Editor's Comment

Guard against fact twisters

RUPIAH Banda.

CRITICISM is healthy for any community or society, but that is only if such thoughts are in sync with the overall expectations and desires of people who genuinely love others.
Given Zambia’s abundance of freedom of expression, criticism comes in droves on virtually every matter and from all kinds of people. These range from diplomats, politicians and experts in various fields to small-scale traders, students and call-boys.
All these have views on various issues and all of them can and do offer – at times – useful criticism. Some go beyond pointing out what they contend is amiss by offering possible solutions. This is what helps keep those in authority in check and in line with expectations of the people.
Unfortunately, among these critics there are those who have made it their job to condemn just about everything that Government does. Oddly, they even disagree with their own ideas, merely because Government is implementing the plans.
A case in point is on some of the proposed amendments of the Constitution. These critics on one hand, for instance, condemn the form in which the Public Order Act is, and on the other refuse to submit recommendations on how to improve it.
This misconduct – for that is what it is – would ordinarily be considered strange, but given what has been said on various matters over recent years, it is no longer surprising that Zambia has a clique of citizens who have taken it upon themselves to ignore reality, logic and even common sense to try and paint the political leadership as black as they possibly can.
It is not strange, therefore, that not too long ago they were criticising President Edgar Lungu for not being on the ground to see for himself what is happening, and not happening, in Zambia’s many districts.
Now that he is regularly visiting the districts, they still are unhappy and condemn the visits.
Similarly, it is not strange that on the one hand they say Zambia should work harder towards enticing foreign direct investments. On the other hand, when the President meets with potential investors, and actually secures deals for the country, they still have something negative to say.
Ordinarily, one would want to ignore such good-for-nothing critics, but some of them require constant reminders, just in case their criticism is out of genuine ignorance. We believe that some of them are fully aware of the benefits of, for instance, the President’s international trips, but will still try to find something negative to say.
It would have been a great disservice to Zambia, for instance, if President Lungu chose to delegate his attendance at the seventh edition of the Tokyo International Conference for African Development (TICAD) summit, which started yesterday in Japan.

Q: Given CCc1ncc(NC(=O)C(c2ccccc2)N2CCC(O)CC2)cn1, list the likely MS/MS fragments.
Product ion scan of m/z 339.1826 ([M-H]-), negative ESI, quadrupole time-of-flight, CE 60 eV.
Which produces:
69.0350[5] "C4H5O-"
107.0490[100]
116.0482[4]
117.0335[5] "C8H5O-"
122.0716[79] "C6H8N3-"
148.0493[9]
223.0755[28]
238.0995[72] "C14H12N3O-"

TICAD is designed to strengthen economic relations between Africa and Japan.
Who, if not the President himself, should spearhead this goal of maximising the benefits of this economic partnership with a country as advanced as Japan?
Aside from the main deliberations by presidents, heads of state and government representatives, there are a number of side events slated for countries to engage in bilateral talks with the host nation and among themselves.
The government of Japan leads the conference with co-hosts such as the United Nations, United Nations Development Programme (UNDP), World Bank and African Union Commission (AUC).
It has opportunities for training, infrastructure and economic partnerships.
Therefore, it is imperative that Zambia is represented at the highest level. President Lungu is best suited to champion the country’s interests during TICAD.
The presence of the head of state demonstrates the importance Zambia attaches to TICAD.
The President is likely to attract more attention from Japanese business houses and civil society than any other person Zambia would have assigned.
President Lungu will, apart from meeting high-ranking Japanese government officials, also engage representatives of the UNDP, World Bank and the AUC, among others.
This means that he will have met more high-profile individuals and organisations in one place.
Zambia is in a hurry to develop and it cannot leave such an opportunity to chance.
This development which citizens need cannot come overnight. While the Government is developing the country through the various infrastructure projects, it needs the help of partners. TICAD is one such platform on which the country can market itself to Japan and other investors looking for destinations where to take their money.
Investors need to hear assurances from senior government officials about some guarantees about the safety of their investments and the tax incentives available in Zambia.
The President’s trips therefore outweigh the cost of travelling to Japan because the benefits that will accrue to the country will be felt many generations to come.
That is why former President Rupiah Banda says it is inevitable for President Lungu to undertake trips to countries such as Japan and continue cultivating stronger ties for the benefit of everyone.
Mr Banda cited his trip to Turkey when he was demonised and was called ‘an extravagant President who flies to Turkey, an underdeveloped country’.
Today, Zambia has some Turkish investments employing Zambians.
Mr Banda says as a statesman, he had a duty to tell the nation the truth about the importance of both bilateral and multilateral engagements at presidential level.
Clearly, some people who criticise Government and the President have an agenda that is not for the good of Zambia. They are bent on twisting facts to suit their agenda.
As twisters of facts, they are like hurricanes – very visible, very loud and very destructive.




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